Envelope Follower or Ducker?

I’ve been trying to get an understanding of Envelope Followers and Duckers for an effect I would like to try and hopefully program.
I would like to have a music (foreground) and have speech (background) that is always X (lets -15db) below the foreground music. I think duckers are used just the opposite, where people generally want the music to lower but I want the speech to stay lower than the music.

I found that getting an average of both, then reducing the speech is insufficient as I want the speech to follow the volume of the foreground music but always be X decibels below. When I measure the speech in small segments, the speech breaks through the ceiling of X decibels.

How would I go about getting the desired effect? I gather that I will need to have music that has little silence to make this work but beyond that, I haven’t been able to determine how to achieve this effect. The two technologies of envelope following and ducking seems to be the closest to what I desire but I’m having challenges understanding these ideas in the context of my goal. Which is the direction that makes the most sense?

Usually people duck the music with the voice, but you can duck the voice with the music if you want.

Audacity has a native Autoduck, alternatively Steve made a “dynamic mirror” plugin which can duck or follow.

Are you trying to do the Peter Frampton thing?


You could create that effect and then overlay that with the original music track.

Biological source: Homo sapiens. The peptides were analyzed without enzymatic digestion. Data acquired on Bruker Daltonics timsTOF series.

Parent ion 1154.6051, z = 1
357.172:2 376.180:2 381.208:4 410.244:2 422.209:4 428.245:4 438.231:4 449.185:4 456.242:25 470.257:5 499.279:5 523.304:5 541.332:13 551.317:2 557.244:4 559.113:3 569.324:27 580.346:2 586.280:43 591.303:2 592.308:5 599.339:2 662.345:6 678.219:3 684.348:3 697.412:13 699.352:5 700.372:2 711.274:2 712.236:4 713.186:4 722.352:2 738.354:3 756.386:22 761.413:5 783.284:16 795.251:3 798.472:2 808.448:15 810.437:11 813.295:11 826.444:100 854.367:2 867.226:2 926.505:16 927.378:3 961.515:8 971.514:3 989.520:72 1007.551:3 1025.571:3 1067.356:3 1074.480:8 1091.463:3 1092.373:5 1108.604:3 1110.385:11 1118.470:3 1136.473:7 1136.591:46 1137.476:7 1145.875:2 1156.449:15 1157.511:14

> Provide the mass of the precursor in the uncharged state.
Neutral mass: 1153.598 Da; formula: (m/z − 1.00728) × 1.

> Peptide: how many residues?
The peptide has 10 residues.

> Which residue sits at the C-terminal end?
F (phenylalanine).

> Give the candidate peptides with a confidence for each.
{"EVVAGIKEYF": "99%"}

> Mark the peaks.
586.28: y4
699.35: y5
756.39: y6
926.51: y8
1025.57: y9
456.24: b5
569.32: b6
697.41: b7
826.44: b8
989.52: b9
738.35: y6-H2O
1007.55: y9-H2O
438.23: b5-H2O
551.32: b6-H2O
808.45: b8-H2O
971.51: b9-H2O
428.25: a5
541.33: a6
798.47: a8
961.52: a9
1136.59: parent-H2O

Let’s see…that’s Effect> Vocoder.

I don’t remember where I got it from…



I think Ring Modulator can do that.



Then envelope-follower it is …

''dynamic mirror'' (envelope follower).gif
Then adjust the gain-sliders on the tracks so there is an X dB difference between the tracks.

I’ve been going over this and I think after tinkering with mirroring and ducking, that ducking is what I need.
The gain slider was also exactly what I needed to experiment with the outcome.

I’m not sure I understand the difference between the ducking feature and autoducking, as both seemed to do the same thing.

Thank you.

I tried the vocoder because I’ve been interested in that feature for a while but I cant seem effect music.
I tried to modify music so that it essentially modulated a song, not just a note or chord.
I’m wondering if that would be more in the realm of a ring modulator. I’ll have to experiment more to determine what is closer.

realm of a ring modulator.

The Ring Modulator also known as a Linear Multiplier smashes the two sounds together such that the product of the two sounds survives but not either of the two originals. As above, that give you the vocal singing guitar (Peter Frampton) and some popular science fiction sounds. Both sounds have to be present for the output to exist. Can’t multiply times zero.


Audacity’s built-in Autoduck only* ducks, the selected track is ducked by the track immediately below it.
So if you change the order of the tracks it has a different effect …

AutoDuck , ''A'' ducked by ''B'', then ''B'' ducked by ''A''.gif
[ * the Dynamic Mirror plugin can duck or follow ].

I have a much clearer understanding now of the autoducker.

I read the description but the one thing that I dont understand is the threshold.
Does that mean that anything below the threshold (in you example -10db) the autoducker will not act on?

Thank you,


The (-10db) threshold relates to the (control) track doing the ducking, not the track to be ducked.
It will duck the upper track when the lower (control) track is louder than threshold ,
No ducking when the control-track is quieter than threshold.